FERC staff concluded the Commonwealth LNG terminal project in Louisiana could have minimal environmental consequences if built, but it could contribute to “disproportionately high and adverse” impacts on marginal communities already affected by industry.
The conclusion from Federal Energy Regulatory Commission staff was published in a final environmental impact statement (EIS) for the project proposed near Cameron, LA (Nos. CP19-502-000 CP19-502-001). The analysis will be considered in FERC’s final decision on the project, which management from the Houston-based company said could be sanctioned by the end of 2023.
In the final EIS, staff made similar assumptions as in the draft issued in April, writing that most impacts from the project could be mitigated to “less than significant levels.” However, staff recommended considering the cumulative impacts to the landscape for what the agency calls environmental justice (EJ) communities.
“Cumulative impacts on environmental justice communities related to wetlands, surface water, aquatic resources, socioeconomics, traffic, noise and air quality would be less than significant,” staff wrote. “However, general cumulative impacts related to visual resources would be significant.”
The Environmental Protection Agency and FERC generally use the term EJ community to describe disadvantaged populations that have been “historically marginalized and overburdened by pollution,” according to the agencies.
Both Biden administration officials and environmental groups have increasingly called for greater emphasis on EJ community considerations in project reviews. Last August, FERC was directed by the U.S. Court of Appeals for the District of Columbia (DC) Circuit to revisit its approval for two Texas LNG projects, in part to provide more information on impacts to EJ communities.
FERC staff excluded any judgments on the impact from greenhouse gas emissions associated with the project from the final EIA. FERC is still in the middle of an extensive process for determining GHG emissions policies.
The final EIS evaluated Commonwealth’s proposed six liquefaction trains, four flares, six storage tanks, a marine facility and an estimated 1.44 Bcf/d pipeline planned to supply the terminal.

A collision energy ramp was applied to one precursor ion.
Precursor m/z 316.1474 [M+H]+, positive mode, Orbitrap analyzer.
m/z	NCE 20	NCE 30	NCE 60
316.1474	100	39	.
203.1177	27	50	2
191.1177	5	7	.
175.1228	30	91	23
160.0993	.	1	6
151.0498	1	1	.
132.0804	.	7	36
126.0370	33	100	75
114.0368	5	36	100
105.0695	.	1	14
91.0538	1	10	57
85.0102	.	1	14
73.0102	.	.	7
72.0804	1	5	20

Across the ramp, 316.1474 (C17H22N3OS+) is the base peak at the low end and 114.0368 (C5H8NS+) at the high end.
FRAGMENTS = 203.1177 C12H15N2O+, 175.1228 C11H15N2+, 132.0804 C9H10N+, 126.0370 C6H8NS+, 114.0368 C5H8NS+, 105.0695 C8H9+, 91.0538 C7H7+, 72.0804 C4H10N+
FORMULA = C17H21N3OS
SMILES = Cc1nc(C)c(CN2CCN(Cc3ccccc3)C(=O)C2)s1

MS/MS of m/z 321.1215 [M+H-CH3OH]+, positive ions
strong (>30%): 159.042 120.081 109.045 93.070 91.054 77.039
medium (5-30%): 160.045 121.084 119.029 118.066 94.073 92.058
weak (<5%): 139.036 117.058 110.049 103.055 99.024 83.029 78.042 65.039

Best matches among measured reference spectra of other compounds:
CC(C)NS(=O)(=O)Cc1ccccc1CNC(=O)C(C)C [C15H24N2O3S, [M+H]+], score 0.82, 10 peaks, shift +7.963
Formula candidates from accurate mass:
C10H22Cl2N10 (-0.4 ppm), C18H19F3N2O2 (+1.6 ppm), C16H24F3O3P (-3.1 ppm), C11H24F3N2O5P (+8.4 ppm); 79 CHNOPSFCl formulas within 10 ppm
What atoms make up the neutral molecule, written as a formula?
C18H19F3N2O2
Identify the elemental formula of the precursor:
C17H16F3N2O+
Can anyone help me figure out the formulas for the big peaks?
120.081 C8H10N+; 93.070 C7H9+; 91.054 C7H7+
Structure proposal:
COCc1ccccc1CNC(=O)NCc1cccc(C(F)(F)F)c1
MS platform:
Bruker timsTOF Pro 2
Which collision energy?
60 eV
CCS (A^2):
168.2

Commonwealth LNG is aiming for its proposed 8.4 million metric tons/year (mmty) facility to start loading cargoes by mid-2026. The project earlier in the month netted an offtake agreement from Australia’s Woodside Energy Group Ltd. With the Woodside agreement, more than 75% of the nameplate capacity could be under binding or nonbinding agreements.
Driftwood LNG Pipeline Project
FERC has also issued a final EIS for a Tellurian Inc. pipeline project that would serve natural gas demand in Southwestern Louisiana and the company’s Driftwood LNG export project.
The Commission concluded that construction and operation of the Line 200 and Line 300 projects would result in some adverse environmental impacts. However, those would be temporary and occur during construction only, FERC said.
Tellurian wants to build a 37-mile, 42-inch diameter system. Line 200 would be the first phase of the project, which could come online next year pending regulatory approvals. Line 300 would follow.
The pipelines would have the ability to move 5.7 Bcf/d from the Haynesville Shale to industrial, petrochemical, manufacturing and LNG plants located near Lake Charles, LA. Volumes in the region are growing. Infrastructure capacity there is projected to be limited in the years ahead as production grows, along with more industrial and natural gas export activity.
“With the exception of climate change impacts that are not characterized in this EIS as significant or insignificant, we conclude that project effects would not be significant based on implementation of Driftwood’s impact avoidance, minimization, and mitigation measures, as well as their adherence to our recommendations,” FERC said.
The Commission also said the pipelines would not have a significant impact on the environment or people living near project facilities, including EJ populations.
Tellurian is developing the 27 mmty Driftwood LNG export terminal in the region, but has yet to sanction the project.
The Line 200 and 300 system would originate in Beauregard Parish and end in Calcasieu Parish. It would pair shippers with more Haynesville gas via new infrastructure near the Texas Eastern Transmission Co. and Transcontinental Gas Pipe Line Co. systems. Subsidiary Driftwood Pipeline LLC launched a binding open season last year.
Jamison Cocklin contributed to this story.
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